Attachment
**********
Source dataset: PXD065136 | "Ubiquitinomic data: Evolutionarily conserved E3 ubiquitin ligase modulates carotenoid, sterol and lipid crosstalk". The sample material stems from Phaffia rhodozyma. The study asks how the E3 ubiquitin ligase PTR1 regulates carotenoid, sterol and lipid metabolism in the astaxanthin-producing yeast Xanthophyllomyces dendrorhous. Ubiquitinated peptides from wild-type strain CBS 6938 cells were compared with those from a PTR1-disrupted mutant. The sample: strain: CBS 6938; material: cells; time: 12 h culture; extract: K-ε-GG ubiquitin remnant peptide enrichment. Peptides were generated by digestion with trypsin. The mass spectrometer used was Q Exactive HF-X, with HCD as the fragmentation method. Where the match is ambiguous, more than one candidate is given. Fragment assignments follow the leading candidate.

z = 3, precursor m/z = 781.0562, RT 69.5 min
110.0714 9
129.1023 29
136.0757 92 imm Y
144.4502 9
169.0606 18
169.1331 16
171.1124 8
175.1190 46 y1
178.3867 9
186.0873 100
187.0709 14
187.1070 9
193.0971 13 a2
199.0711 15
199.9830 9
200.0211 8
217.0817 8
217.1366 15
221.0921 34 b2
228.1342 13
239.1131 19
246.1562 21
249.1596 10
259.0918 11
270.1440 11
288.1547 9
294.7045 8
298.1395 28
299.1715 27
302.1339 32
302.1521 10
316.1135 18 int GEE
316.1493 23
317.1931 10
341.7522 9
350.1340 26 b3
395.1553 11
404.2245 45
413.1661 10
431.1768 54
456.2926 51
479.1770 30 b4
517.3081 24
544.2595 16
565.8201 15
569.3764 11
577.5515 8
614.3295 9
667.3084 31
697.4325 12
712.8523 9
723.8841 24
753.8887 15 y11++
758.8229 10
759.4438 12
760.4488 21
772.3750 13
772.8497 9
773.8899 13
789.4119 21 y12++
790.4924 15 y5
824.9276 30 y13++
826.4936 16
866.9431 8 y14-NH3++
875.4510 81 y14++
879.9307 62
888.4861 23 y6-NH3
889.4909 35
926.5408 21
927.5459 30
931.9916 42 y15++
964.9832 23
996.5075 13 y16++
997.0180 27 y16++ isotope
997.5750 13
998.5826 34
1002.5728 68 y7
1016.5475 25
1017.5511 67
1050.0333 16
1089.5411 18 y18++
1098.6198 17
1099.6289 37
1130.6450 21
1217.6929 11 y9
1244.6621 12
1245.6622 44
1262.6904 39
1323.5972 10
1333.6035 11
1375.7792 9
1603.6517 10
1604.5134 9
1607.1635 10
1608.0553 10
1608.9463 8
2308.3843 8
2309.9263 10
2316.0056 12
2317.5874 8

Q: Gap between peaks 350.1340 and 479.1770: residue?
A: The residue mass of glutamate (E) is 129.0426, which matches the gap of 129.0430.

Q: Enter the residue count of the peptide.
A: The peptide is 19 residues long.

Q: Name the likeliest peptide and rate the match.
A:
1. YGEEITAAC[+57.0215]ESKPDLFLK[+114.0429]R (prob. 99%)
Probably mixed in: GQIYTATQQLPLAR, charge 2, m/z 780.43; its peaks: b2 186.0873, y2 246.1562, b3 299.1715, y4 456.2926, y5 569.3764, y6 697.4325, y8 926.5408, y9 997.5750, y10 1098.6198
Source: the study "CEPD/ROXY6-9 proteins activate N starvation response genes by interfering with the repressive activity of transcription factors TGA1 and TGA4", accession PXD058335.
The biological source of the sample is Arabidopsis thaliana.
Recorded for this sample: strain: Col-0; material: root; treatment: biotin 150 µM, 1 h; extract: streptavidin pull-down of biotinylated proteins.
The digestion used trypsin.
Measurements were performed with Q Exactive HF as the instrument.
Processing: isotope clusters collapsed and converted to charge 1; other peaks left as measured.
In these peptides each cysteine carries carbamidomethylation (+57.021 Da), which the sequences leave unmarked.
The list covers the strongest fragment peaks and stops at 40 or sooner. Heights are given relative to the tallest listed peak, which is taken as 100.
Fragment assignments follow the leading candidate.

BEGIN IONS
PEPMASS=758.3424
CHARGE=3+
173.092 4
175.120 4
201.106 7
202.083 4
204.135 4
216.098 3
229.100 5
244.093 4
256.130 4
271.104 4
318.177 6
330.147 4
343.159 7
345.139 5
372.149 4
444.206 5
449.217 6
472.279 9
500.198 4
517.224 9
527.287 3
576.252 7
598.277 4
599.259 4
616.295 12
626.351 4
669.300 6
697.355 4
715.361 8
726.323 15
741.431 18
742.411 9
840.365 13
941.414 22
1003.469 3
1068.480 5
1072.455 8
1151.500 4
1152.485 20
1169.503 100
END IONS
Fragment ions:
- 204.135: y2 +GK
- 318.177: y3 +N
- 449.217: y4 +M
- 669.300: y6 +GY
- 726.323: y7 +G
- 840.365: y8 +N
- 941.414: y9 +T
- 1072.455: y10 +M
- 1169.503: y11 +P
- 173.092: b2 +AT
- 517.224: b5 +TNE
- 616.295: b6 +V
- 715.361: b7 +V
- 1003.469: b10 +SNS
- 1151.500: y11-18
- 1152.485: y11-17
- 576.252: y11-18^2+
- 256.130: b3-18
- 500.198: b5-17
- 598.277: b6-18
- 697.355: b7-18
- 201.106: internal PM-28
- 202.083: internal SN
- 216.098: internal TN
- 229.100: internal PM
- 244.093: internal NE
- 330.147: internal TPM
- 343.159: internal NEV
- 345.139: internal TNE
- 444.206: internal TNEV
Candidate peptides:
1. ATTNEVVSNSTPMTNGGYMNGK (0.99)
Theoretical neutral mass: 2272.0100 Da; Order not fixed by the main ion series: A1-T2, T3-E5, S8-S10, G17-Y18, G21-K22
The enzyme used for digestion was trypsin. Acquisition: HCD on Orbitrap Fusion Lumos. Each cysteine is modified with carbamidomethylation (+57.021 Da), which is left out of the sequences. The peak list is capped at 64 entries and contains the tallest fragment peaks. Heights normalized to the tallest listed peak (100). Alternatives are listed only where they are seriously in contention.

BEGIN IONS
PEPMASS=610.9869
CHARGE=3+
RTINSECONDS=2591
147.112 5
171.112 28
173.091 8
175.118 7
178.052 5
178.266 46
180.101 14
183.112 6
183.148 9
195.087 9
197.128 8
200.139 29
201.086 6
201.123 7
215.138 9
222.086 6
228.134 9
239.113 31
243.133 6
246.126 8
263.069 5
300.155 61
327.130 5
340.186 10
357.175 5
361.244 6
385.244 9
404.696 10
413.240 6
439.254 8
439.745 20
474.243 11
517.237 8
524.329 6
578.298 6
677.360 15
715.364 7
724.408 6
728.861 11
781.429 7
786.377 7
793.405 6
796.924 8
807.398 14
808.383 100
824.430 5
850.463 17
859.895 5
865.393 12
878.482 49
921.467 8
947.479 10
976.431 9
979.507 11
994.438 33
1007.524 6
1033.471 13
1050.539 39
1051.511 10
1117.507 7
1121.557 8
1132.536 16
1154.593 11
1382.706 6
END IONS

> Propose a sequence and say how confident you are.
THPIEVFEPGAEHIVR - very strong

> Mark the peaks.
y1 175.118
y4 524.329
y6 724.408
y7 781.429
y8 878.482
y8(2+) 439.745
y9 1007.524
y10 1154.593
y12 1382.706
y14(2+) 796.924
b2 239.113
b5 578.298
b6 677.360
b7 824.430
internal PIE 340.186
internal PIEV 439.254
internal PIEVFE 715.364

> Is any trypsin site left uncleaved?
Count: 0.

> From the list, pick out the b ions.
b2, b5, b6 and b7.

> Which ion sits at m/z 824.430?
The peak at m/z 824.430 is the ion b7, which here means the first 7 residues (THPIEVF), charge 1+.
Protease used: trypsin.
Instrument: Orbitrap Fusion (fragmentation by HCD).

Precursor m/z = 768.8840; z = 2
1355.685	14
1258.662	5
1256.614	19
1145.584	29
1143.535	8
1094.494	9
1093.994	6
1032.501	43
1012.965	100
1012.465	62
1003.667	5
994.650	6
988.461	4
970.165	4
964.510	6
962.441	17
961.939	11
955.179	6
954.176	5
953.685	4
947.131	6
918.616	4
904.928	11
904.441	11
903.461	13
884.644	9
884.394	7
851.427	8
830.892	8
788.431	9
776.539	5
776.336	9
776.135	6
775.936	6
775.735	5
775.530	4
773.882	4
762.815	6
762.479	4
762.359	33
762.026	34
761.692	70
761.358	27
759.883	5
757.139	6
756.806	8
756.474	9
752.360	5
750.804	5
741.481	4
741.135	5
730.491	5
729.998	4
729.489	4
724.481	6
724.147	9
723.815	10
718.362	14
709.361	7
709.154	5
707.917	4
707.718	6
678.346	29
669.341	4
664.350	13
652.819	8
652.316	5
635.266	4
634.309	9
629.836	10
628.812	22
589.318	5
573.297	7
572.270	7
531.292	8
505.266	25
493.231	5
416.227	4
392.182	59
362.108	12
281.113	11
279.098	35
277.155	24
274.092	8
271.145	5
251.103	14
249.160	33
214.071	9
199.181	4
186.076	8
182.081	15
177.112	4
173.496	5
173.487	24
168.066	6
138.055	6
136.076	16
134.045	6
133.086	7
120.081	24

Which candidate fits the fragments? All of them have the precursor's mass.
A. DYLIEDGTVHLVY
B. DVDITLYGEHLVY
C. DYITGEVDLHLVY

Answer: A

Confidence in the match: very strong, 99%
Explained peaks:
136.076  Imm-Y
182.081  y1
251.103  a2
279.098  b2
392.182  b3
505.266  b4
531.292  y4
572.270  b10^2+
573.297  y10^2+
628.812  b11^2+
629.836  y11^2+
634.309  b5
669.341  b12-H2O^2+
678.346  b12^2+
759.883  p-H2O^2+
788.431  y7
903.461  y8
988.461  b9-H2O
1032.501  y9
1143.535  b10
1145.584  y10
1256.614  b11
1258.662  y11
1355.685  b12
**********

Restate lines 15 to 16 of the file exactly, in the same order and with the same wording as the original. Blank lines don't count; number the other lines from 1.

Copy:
193.0971 13 a2
199.0711 15